Will Women Embrace the New SWIZA Knife?

Carrying a knife has been a rite of passage into manhood, part of a tradition passed down from father to son for generations. It seems that little has changed over the years; out of 1,326 respondents to our reader survey, only 18 were women. Why do so few women buy, carry, or take an interest in knives? Maybe because popular culture rarely depicts women carrying knives. Or perhaps it’s that makers know that their customers have always been and continue to be men. Whatever the reason, the result is knives get designed for men and the marketing gets targeted at men. And so the tradition continues.

Enter the Swiza, a new line of Swiss Knives the company calls “A Legend Reborn”. The multi-tool is a modernized and more feminine take on the original Victorinox SAK, with a locking main blade and a number of other folding tools. The Swiza re-imagines the Swiss Army Knife in a way that may introduce pocket knives to women who wouldn’t consider carrying a blade before. Its shape and soft features could provide women with the public permission to carry a knife, subverting the non-knife carrying stereotype.

A photo posted by SWIZA (@swiza) on

The company, which historically made timepieces, turned to a firm in Zurich called Estragon to design the knife. Though the name doesn’t translate to ‘estrogen’ in English, Estragon is not without experience designing products targeting women. The Beurer Female Jogger Watch was also an Estragon designed product. The firm says “emotion and attraction” are what inspire their product designs.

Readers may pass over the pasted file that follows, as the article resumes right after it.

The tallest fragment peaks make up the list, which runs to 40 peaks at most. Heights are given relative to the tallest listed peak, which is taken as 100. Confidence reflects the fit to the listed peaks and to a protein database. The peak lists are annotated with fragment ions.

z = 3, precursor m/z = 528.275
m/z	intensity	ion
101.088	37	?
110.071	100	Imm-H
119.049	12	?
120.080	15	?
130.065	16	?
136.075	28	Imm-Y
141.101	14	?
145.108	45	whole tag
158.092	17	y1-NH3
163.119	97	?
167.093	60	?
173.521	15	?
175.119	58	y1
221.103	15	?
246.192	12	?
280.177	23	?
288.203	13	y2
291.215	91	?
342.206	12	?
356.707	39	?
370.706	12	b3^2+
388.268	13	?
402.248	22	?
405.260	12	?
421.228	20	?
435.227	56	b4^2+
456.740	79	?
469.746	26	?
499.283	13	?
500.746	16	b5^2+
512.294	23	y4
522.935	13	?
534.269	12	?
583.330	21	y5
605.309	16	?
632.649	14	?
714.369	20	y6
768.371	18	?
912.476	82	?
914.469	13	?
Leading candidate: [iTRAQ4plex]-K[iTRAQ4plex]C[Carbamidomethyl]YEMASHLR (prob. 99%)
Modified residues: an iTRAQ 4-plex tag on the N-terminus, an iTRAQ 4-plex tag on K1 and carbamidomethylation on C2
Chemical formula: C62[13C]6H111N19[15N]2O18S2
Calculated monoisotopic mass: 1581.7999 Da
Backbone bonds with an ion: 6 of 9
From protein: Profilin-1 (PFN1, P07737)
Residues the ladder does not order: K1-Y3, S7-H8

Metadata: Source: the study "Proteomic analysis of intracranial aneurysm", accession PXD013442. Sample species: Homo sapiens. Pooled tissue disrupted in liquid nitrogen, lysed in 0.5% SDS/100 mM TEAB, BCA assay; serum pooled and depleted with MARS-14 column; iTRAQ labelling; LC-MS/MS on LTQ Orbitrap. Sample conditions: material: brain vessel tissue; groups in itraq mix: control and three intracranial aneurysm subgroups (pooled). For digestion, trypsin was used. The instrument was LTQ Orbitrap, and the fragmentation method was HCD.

Swiza Colors

The knife itself is ergonomically curved and the handle scales are made of Swiza’s sure-grip, soft-touch handle. Not only are the knives designed to be more comfortable in the hand, Swiza says the tools are more easily accessible and open with die-cut slots instead of nail-breaking nicks. Even the liner lock it features was cleverly made to be more nail friendly. Instead of having to displace a steel liner, the blade unlocks by pressing a button hidden under the Swiss Cross emblem.

The color choices include rarely seen pure white handle scales Swiza calls “Snow White”. The knife is also available in a baby blue, black, and traditional red version. There are 4 progressively larger varieties of the knife, offering up to 11 tools and a nearly 3″ blade.

Knife featured in image: Swiza in Snow White